Why Tim Tebow Will Be a First Round Pick

Captain FantabulousCorrespondent IApril 2, 2009

MIAMI - JANUARY 08:  Quarterback Tim Tebow #15 of the Florida Gators gets a facemask as he is sacked against the Oklahoma Sooners during the FedEx BCS National Championship Game at Dolphin Stadium on January 8, 2009 in Miami, Florida.  (Photo by Eliot J. Schechter/Getty Images

Tim Tebow is a first round lock. Forget about him sliding down the draft.


I understand the theory:


His arm’s average. He’s not that consistent. He throws up the occasional brick.


He’s obviously a risk.


But the guy has far too much upside, and potential, for 32 NFL teams to not take a risk on the guy.


I read a Peter King article earlier in the year, where he described how impressed the NFL is with Tebow. And that "at least 10 General Managers in the league were in the “he won’t get past us” draft position".


And I don’t think it’s that hard to see why.


Firstly, his versatility and talent.


The guy’s 6’3, 240 pounds, and will probably pull out a 4.5 time, at the combine. The type of numbers scouts drool over.


I’ve heard Quarterback, Running Back, Full Back, Tight End and even Safety for the guy, as potential positions when he hits the NFL. Potentially, more than one of them.


The guy has serious talent. And that sort of talent is worth a first round pick. Many teams will think they can coach him into some sort of star.


Secondly, the NFL just loves his character.


The guy is just a born winner, who oozes leadership from every pore. He’s the ultimate competitor, who puts his body on the line for the good of his team.


The sight of Tim, shoulders down,  taking on 250 pound Linebackers, to get over the line for a score, has become almost symbolic of his will to win, and will to be a success.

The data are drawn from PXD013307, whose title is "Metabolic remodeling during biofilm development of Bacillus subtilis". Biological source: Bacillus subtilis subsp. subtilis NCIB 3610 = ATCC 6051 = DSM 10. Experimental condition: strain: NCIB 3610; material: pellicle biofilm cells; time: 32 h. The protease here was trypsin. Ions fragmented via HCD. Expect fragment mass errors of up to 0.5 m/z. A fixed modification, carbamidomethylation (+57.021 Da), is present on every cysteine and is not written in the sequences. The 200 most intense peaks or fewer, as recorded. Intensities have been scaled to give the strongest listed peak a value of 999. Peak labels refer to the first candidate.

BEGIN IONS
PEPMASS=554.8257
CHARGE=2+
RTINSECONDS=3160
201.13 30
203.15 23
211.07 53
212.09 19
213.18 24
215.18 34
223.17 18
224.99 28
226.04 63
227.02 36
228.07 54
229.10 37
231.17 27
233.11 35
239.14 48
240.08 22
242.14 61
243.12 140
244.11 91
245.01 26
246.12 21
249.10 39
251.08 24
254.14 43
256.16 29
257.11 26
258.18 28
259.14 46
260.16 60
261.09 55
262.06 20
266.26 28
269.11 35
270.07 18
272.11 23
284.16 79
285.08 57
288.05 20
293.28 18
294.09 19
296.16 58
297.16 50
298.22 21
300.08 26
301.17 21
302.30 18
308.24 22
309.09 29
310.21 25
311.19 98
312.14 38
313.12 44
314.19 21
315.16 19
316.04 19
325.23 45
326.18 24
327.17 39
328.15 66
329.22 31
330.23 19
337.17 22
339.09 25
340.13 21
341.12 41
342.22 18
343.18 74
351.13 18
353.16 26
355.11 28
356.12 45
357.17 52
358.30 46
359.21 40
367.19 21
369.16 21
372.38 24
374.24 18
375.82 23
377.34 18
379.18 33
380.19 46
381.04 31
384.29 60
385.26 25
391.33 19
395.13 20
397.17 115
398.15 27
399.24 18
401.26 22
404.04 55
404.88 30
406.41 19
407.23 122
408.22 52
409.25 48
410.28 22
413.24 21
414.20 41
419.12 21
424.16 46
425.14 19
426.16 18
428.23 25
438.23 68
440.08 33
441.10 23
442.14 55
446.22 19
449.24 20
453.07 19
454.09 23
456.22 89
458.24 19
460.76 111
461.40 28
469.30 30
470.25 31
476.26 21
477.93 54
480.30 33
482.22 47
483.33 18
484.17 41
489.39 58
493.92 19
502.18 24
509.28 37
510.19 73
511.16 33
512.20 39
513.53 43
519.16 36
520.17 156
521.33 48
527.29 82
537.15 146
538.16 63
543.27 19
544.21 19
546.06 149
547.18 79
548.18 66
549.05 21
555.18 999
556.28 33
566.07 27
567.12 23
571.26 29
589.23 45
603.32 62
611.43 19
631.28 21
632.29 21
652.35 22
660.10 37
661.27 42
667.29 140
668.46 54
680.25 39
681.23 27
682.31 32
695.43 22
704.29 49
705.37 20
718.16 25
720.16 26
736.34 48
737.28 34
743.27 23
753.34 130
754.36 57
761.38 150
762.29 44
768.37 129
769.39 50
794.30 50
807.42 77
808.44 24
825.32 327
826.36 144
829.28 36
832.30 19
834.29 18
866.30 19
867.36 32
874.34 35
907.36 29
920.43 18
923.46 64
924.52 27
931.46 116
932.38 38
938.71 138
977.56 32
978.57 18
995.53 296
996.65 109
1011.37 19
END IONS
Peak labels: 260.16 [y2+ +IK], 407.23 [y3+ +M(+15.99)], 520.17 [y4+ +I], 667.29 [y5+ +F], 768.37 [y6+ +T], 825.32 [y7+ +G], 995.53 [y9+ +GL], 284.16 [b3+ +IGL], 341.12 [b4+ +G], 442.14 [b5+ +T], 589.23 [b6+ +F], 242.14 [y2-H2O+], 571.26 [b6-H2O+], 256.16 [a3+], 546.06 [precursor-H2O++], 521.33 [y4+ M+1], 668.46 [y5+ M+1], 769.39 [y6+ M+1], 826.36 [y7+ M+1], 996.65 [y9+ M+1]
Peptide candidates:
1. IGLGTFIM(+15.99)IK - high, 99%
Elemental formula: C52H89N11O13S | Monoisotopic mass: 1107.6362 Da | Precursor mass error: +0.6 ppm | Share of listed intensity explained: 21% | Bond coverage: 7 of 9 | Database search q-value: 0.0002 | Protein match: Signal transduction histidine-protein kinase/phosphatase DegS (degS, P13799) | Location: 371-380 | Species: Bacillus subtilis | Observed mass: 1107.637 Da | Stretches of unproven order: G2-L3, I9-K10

Scouts love that.


They know he is a guy who will do almost anything to be a success with their organization, will take nothing for granted, and will do anything asked of him. All for the good of the team.


It’s not a trait you find often in young players. And makes handing over $10 million dollars a whole lot more comfortable.


Finally, he’s a lot better passer than people give him credit.


The kid had the second highest passer efficiency in College football in 07, hitting 68% of his targets.


Mathew Stafford in the same year – 55%.


Mark Sanchez, last season – 65%


Both have better arms, and are better in the pocket, but the claim that Tebow isn’t a player that could potentially be an accurate, full time NFL Quarterback is completely unfounded to me.


Sure, he won’t be Peyton, or Tom, hitting wideouts 60 yards away, but I see no reason why he potentially couldn’t be a very tidy, successful Quarterback, with the right coaching.


And I think the NFL is probably thinking the same way.


And then you also have the huge upside of his running.


Tebow for me is probably the first Quarterback to come out of college who has the running skills of a running back. He isn’t a prancing speedster, who’s going to get broken in half every time he gets hit, like a Vick or a Young.


This guy’s 240 pounds of pure power. Who can seemingly take the punishment, and even run over people. A Quarterback who could run between the tackles.  


Of course, he’s never been tackled by Ray Lewis, but at the same time, I see no reason why he couldn’t be one of the very first effective 2 way threats.


Remember, we live in a Wildcat era. It was successful last season, so teams will continue to run it. It’s the very reason why Michael Vick will get a big payday as soon as he becomes a free man.


Michael Vick is a frightening proposition in the wildcat formation. As is Tebow.


Ronnie Brown is decent with the ball in his hands, and did a good job for Miami running their Wildcat formation. Can you imagine Tebow back there?


A guy that could run between the tackles for 10 yards, or make a pass, dependent on the coverage. Man, that’s frightening. How would you defend it?


This of course may all be a pipe dream. But my experience with the NFL drafts tells me that a team will take that risk, quite early. More than one will be prepared to take it in fact.


Just look at drafts past.


Vince Young, 3rd overall. Was he any more accurate than Tebow in college? No. But the potential upside was worth the risk.


Jamarcus Russel, 1st overall. Was he actually a better player than Brady Quinn in college? No. But again, the potential upside was worth the risk.


Michael Vick, 1st overall. Was he an out of this world passer in college? No.  But the upside was so great, he was worth a punt.



Tebow is a risk. But the potential upside is so great, that someone will take that risk early.


I struggle to see him dropping out of the top 20.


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